Home equity has served as a very important source of cash for millions of retirees over the generations. One method to access that money without having to sell the property is with a reverse mortgage -- something that makes sense for a lot of older Americans who need extra money to make ends meet but also want to stay in their current home.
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A reverse mortgage could be ideal, but be sure you understand what it means. Image source: Getty Images.
Is a reverse mortgage right for you? It could be, depending on a number of factors, but it could also be a bad idea if you don't know the repercussions or consider all your other options. Let's take a closer look at three frequently asked reverse mortgage questions. The answers to these questions can help you decide if a reverse mortgage is right for you.
How does a reverse mortgage work?
In short, it's a kind of loan, with your property as the collateral. Depending on how it is structured, you may be paid the total amount of the loan in a lump sum, in regular monthly payments, or as a line of credit you can access as you need it.
But where a reverse mortgage differs from a conventional loan is how you pay it back. Unlike the regular monthly payments you make on most loans, a reverse mortgage doesn't have to be repaid until either your death, you want to sell or move out of your home, or fail to meet some other requirement, such as maintaining the property or keeping up with taxes or other expenses.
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However, the loan will begin accruing interest as soon as you receive money from it, and the longer the reverse mortgage remains unpaid, the more that interest will add up and have to be repaid at some point, versus a mortgage or home equity loan with a payment schedule that reduces the balance each month.
Does a reverse mortgage make sense for you?
This depends on multiple things, and every individual and situation is unique. Here are two things that indicate a reverse mortgagemaymake sense for you:
- If you own your home or have a low mortgage balance that could be paid off with the proceeds from the reverse mortgage with sufficient equity remaining to meet your needs
- If you plan to stay in your home
- You don't own other assets that may serve as a better source of cash, and without the potential additional costs of a reverse mortgage, or the additional cost doesn't justify selling those other assets first
A reverse mortgage could be ideal or it could be a mistake. Know what you're getting into and your options. Image source: Getty Images.
The third bullet is particularly worth exploring. If, for instance, you could tap a reverse mortgage to make accessibility improvements, cover expenses such as property tax, or in some other way ensure your ability to stay in place longer, that could be an ideal use of a reverse mortgage. Furthermore, the fact that a reverse mortgage doesn't have to be paid back as long as you are living in the residence could make it an ideal source of cash later in life.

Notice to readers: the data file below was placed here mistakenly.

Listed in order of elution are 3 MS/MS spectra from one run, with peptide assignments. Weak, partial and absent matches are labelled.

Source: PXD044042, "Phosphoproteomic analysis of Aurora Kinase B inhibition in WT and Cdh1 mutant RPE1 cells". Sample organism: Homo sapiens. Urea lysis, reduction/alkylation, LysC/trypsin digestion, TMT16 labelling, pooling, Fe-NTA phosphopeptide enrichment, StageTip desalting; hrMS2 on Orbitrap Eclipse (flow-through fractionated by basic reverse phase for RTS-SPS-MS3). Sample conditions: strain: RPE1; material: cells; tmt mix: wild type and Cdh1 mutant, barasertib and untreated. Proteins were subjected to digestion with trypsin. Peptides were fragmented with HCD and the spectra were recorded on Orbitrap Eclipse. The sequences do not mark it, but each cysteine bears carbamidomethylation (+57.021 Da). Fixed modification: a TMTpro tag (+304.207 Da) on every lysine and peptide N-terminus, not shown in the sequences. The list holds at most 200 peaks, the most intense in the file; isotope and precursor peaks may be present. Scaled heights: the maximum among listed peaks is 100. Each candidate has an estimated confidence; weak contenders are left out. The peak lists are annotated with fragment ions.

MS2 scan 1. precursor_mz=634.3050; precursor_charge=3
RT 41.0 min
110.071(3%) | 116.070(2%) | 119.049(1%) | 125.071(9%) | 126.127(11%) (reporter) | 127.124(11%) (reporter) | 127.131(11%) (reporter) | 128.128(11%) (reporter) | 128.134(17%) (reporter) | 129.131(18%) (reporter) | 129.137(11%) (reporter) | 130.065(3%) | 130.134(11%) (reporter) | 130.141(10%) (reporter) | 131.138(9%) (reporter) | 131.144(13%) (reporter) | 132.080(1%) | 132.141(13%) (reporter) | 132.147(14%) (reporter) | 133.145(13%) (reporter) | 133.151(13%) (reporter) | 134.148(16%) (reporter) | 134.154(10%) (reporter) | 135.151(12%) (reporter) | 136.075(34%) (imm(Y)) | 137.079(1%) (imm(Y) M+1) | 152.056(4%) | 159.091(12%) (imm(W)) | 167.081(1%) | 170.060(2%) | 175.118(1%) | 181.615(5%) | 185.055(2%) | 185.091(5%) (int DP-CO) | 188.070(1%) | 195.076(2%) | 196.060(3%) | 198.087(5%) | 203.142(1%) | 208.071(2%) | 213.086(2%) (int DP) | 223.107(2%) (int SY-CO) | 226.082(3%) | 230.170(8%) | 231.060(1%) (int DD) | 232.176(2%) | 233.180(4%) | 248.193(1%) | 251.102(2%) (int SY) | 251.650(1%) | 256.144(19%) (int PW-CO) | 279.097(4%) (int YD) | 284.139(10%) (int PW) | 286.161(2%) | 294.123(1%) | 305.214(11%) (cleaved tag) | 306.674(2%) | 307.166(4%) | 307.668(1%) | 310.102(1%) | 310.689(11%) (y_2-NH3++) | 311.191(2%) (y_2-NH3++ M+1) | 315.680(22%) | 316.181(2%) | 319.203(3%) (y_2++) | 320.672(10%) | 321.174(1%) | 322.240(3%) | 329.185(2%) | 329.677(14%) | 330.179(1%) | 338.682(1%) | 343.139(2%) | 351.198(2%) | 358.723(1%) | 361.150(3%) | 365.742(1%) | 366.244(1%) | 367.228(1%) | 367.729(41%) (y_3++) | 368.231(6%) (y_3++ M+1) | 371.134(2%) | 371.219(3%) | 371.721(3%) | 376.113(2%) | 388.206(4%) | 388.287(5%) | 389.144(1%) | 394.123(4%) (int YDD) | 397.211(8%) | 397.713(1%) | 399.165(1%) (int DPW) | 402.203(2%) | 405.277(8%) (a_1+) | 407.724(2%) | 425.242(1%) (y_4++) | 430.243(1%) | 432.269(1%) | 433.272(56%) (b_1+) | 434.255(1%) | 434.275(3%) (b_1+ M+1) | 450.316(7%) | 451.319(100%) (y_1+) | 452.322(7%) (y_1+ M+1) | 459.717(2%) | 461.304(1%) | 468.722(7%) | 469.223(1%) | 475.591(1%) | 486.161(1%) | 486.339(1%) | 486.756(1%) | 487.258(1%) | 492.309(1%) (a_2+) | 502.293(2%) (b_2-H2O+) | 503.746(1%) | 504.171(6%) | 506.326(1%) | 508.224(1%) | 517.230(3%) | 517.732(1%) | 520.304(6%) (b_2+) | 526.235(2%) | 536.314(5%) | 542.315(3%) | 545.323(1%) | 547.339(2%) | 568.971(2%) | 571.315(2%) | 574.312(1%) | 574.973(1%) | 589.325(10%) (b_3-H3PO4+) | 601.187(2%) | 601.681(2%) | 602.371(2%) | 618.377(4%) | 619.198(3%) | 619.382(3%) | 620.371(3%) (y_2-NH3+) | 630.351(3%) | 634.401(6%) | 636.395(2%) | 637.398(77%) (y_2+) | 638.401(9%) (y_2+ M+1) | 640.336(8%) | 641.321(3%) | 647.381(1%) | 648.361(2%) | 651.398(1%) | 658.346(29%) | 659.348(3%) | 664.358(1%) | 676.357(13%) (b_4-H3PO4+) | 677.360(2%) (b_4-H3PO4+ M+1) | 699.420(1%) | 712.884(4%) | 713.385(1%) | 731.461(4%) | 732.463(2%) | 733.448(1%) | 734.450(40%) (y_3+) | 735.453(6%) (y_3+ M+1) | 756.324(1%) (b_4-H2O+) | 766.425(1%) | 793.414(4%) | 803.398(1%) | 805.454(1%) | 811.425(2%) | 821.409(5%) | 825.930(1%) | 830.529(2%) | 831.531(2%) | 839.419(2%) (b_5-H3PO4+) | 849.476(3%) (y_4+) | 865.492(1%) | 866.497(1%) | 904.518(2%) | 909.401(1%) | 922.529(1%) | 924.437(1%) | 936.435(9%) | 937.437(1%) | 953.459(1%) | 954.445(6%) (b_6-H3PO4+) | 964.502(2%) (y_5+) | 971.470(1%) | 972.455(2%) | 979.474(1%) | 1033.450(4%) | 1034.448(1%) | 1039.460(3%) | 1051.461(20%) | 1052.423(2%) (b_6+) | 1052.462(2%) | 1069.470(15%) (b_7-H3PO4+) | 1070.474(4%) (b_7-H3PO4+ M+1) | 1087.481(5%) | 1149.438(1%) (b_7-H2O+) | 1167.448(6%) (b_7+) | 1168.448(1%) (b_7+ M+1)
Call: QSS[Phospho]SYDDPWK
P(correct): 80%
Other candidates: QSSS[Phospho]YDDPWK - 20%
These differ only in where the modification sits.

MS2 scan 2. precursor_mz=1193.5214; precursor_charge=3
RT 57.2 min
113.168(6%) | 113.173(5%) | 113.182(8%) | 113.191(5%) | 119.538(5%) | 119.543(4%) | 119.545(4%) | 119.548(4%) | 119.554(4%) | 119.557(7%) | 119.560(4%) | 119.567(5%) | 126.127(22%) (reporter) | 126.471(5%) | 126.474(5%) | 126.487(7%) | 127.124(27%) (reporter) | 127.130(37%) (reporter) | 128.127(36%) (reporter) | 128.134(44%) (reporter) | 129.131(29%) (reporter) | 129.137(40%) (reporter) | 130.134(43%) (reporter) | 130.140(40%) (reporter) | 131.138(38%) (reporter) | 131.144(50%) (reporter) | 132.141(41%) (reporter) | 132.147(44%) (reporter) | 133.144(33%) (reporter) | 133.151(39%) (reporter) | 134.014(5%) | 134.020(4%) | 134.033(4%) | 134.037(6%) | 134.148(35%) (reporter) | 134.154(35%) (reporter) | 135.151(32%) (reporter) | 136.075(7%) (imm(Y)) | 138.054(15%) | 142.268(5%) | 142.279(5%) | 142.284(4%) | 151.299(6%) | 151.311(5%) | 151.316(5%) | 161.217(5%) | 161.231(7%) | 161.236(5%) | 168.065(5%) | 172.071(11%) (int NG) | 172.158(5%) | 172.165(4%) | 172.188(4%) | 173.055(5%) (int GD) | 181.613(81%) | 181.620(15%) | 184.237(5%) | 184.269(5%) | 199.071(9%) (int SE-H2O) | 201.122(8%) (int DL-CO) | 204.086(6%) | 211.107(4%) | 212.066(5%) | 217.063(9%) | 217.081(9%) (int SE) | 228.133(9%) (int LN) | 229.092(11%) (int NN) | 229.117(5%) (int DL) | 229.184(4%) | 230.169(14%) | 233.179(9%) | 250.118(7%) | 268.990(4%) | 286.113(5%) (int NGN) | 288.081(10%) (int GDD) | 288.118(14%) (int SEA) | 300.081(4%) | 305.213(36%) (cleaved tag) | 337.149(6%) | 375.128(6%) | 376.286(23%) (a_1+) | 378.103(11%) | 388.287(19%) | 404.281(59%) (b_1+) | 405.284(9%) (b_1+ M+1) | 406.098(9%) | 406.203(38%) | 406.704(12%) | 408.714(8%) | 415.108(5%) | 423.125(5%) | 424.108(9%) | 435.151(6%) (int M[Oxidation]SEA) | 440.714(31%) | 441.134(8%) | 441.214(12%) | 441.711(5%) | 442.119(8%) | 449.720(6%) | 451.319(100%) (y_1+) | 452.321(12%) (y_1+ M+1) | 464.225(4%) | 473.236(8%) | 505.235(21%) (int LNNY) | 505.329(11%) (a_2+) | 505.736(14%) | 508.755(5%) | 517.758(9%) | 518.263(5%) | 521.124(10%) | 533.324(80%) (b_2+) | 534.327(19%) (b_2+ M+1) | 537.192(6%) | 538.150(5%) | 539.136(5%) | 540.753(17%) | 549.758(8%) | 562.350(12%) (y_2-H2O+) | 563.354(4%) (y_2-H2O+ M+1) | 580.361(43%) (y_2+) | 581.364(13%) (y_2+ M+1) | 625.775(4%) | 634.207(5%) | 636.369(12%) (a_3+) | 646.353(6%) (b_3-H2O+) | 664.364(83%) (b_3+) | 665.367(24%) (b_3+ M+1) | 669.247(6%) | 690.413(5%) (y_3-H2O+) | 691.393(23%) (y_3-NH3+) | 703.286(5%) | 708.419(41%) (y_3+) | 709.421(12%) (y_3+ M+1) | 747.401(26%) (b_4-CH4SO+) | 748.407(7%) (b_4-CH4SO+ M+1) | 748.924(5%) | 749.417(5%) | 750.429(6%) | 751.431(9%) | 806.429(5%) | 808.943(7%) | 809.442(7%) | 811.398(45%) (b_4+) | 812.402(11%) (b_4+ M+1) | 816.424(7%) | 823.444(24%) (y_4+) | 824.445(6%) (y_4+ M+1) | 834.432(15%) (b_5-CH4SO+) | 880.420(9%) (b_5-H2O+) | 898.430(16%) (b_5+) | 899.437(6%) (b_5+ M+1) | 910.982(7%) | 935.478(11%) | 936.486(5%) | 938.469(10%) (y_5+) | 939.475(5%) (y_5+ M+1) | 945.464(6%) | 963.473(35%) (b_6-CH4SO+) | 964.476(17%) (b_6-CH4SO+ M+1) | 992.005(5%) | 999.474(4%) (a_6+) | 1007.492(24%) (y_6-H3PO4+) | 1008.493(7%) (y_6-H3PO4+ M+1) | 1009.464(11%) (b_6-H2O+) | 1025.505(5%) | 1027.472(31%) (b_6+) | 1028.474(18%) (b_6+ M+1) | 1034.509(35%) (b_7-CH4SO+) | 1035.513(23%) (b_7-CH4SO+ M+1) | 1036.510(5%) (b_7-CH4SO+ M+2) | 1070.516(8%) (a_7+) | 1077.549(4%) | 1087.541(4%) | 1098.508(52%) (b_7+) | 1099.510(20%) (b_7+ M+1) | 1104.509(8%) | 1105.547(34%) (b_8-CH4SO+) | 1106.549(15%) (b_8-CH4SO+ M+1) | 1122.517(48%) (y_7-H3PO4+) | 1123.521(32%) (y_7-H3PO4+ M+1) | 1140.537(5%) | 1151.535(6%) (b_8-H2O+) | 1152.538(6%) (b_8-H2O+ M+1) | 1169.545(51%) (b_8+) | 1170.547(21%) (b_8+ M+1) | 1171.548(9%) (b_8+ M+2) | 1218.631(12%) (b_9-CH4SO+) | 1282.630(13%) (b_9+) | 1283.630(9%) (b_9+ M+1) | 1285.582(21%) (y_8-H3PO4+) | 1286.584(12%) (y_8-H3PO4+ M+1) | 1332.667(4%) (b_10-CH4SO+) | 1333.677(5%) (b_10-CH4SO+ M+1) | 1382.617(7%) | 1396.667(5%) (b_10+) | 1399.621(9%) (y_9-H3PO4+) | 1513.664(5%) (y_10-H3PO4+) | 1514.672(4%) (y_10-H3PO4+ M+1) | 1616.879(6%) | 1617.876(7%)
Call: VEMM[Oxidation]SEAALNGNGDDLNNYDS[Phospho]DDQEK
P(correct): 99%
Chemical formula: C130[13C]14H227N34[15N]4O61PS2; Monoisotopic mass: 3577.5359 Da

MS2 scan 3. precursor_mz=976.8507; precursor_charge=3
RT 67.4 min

So the bottom line is, if your primary goal is to access cash that will allow you to stay in your home for as long as possible, a reverse mortgage could be the best way to do so.
What are the alternatives to a reverse mortgage?
The three biggest negatives to a reverse mortgage are the costs, loss of flexibility regarding the property, and the potential complication if your intention is to leave your home to your family. Because of this, it's important to weigh your options carefully.
With regards to cost, the upside of not having to repay the loan while you reside in your home comes at the expense of interest and closing costs. If your long-term plan isn't to remain in your home or your health could make it less likely than you want, the equity you lose when you repay the reverse mortgage will leave you with less money than you would have had otherwise.
Downsizing may be a better move than a reverse mortgage, depending on your goals. Image source: Getty Images.
Because of this reality for many people, it's important to weigh the expense of a reverse mortgage versus alternatives.
Selling your home and downsizing. There are actually two benefits to making this move:
- Access to the excess home equity after buying a less expensive smaller home
- Lower expenses, including taxes, utilities, maintenance, and insurance, leaving you with more disposable income
Think about it this way: Is it more important to stay in yourcurrenthome, or is the real goal to continue living on your own? If it's the second, downsizing could be a better way to accomplish your real goal.
A home equity loan.If you want to stay in your home, but the financial need is short term in nature or for a one-time event, such as home repairs or accessibility updates, it could make more sense to use a traditional home equity line of credit or loan. You will have to start making payments immediately with a home equity loan, but the loan balance will start to fall with each payment while a reverse mortgage balance goes up every month as interest accrues.
As long as the payment wouldn't create a hardship, a home equity loan could also be a better choice in terms of flexibility down the road. If your long-term plans are still unsure in terms of staying in your home or whether you intend to leave your home to your family at your death, a home equity loanmaybe a better way to go.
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